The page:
April, 2006

Message from Nelson & Company, P.S., CPAs

Q & A ---After Tax Season Tips

  Q:  Now that the April 15th deadline has passed, are there any tax tips for the rest of the year?
First; extensions are necessary to give your accountant more time to thoroughly review your return and consider tax-planning opportunities. Second, lack of keeping accurate and complete financial records costs more tax dollars than any other single item. Third, owing the IRS money will not get you audited, and finally, the IRS will not zap your bank account if you electronically file.

Certified Public Accountants

APRIL, 2006

Inside This Issue....

Former Mayor Guilty of Tax Evasion
Embezzler Charged With Tax Evasion
CFO and Business Owner Plead Guilty to Filing False Income Tax Returns
IRS Question Corner


A CFO and business owner in St. Louis, Mo., pleaded guilty to two counts of filing false tax returns.

Charles Kevin Lehnbeuter, 51, filed false returns for the years 1998 and 1999. According to facts provided at the hearing, Lehnbeuter was the chief financial officer of Family Company of America from March 1996 to January 1999. The company operated grocery stores in the St. Louis area.

As part of his compensation, Lehnbeuter received a forgivable loan in the amount of $135,000. Due to an early dismissal in January 1999, the loan was forgiven by Family Company of America during the years 1997, 1998 and 1999. Lehnbeuter failed to report this taxable income on his U.S. tax returns for the appropriate years.

What's more, Lehnbeuter admitted that, beginning in 1993, he owned and operated W.W. Transtech Inc., a company engaged in the sale and distribution of disposable cutting tools. In April 1998, Lehnbeuter filed a false and fraudulent tax return for the business, overstating losses and failing to report $26,408.31 in income.

He faces up to three years in prison and a fine of up to $250,000 for each count.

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IRS Times & Inquirer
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Former Mayor Guilty of Tax Evasion

The former mayor of Burlington Township, N.J., pleaded guilty to four counts of tax evasion for his failure to claim income from golf tournaments from 1999 to 2002.

Joseph Foy Sr., 67, admitted that from 1999 to 2002, he was mayor of Burlington Township and was associated with a business known as Electrical Construction Installation Consultants (ECIC). Foy admitted that during the time period covered in the charges, he operated a for-profit golf tournament advertised as the "ECIC Mayor's Cup Golf Tournament." Each year, Foy received income from the tournament and used the money to pay for personal expenses. He did not claim the income on his personal tax returns.

In all, Foy failed to report additional income totaling $52,944, which resulted in additional taxes owed totaling $19,696. Foy faces up to five years in prison and a $100,000 fine for each count.

Embezzler Charged With Tax Evasion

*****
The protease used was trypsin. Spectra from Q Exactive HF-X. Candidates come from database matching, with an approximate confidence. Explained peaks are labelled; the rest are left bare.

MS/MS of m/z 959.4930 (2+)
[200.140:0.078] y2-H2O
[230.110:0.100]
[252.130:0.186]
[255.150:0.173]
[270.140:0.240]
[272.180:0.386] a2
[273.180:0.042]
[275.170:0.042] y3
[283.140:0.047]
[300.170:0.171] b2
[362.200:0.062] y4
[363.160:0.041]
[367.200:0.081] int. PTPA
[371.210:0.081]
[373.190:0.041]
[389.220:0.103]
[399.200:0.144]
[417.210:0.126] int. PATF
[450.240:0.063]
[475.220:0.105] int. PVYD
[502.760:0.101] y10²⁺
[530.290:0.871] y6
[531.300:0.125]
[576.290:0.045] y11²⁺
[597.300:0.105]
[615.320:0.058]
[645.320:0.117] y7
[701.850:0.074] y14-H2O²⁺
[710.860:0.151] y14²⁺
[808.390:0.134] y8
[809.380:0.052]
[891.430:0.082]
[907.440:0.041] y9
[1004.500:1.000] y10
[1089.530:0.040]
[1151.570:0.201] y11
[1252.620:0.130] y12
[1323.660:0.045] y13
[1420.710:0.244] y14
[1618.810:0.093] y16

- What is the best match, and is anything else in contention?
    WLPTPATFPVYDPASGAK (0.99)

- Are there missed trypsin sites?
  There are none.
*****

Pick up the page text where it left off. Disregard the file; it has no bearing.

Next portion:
Ruthanne Licursi, 55, of Strongsville, Ohio, has been charged with two counts of mail fraud and one count of attempted tax evasion.

Licursi allegedly embezzled approximately $880,737 from two Cleveland-area car dealerships and then did not report the money on her income tax returns. In all, Licursi embezzled roughly $880,000 while she was employed as an office manager at each car dealership.

Licursi attempted to evade $174,018 in taxes by not reporting the money as income. If convicted, her sentence will be determined by the court after review of factors unique to this case.


Question:     Give me the skinny: What options are available to a taxpayer who is deep in debt with the IRS? I've heard some stories of huge debt cuts.

Answer:    Indeed, the stories are at least partially true. There are a lot of options available to taxpayers, especially taxpayers who, for whatever reason, have found themselves in debt and owing a substantial amount in back taxes.

If you are one of the thousands - and there are thousands! - of taxpayers in trouble with the IRS, always keep in mind that you have many options available to you and many rights.

The absolute first thing you should do is consult a qualified tax professional. He or she will analyze your previous tax returns with a fine-toothed comb. This is a process to ensure that your previous taxes have been reported correctly. For instance, it's not uncommon for taxpayers to have overstated their tax debt to the IRS - meaning this process potentially could save you thousands of dollars.

Now for your options. As a taxpayer in debt, you will likely qualify for one of these options:

Offer in Compromise: This program allows you to make a compromise offer to the IRS if you can prove that you are financially unable to satisfy your debt. In this program, you make a compromise offer to the IRS. Oftentimes, this compromise offer, which the IRS often accepts, amounts to pennies on the dollar!

Installment Agreement: If you do not qualify for the Offer in Compromise program, you may qualify for an Installment Agreement, which allows you to pay down your IRS debt in small installments over time.

I solve IRS problems every day; I'm an IRS Problem Solver. For a free, no-risk consultation, call my office at 253-752-9522 or send me an E-mail at Firm@DNelsonCPAs.com Do it today!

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Nelson & Company, P.S., CPAs Since 1979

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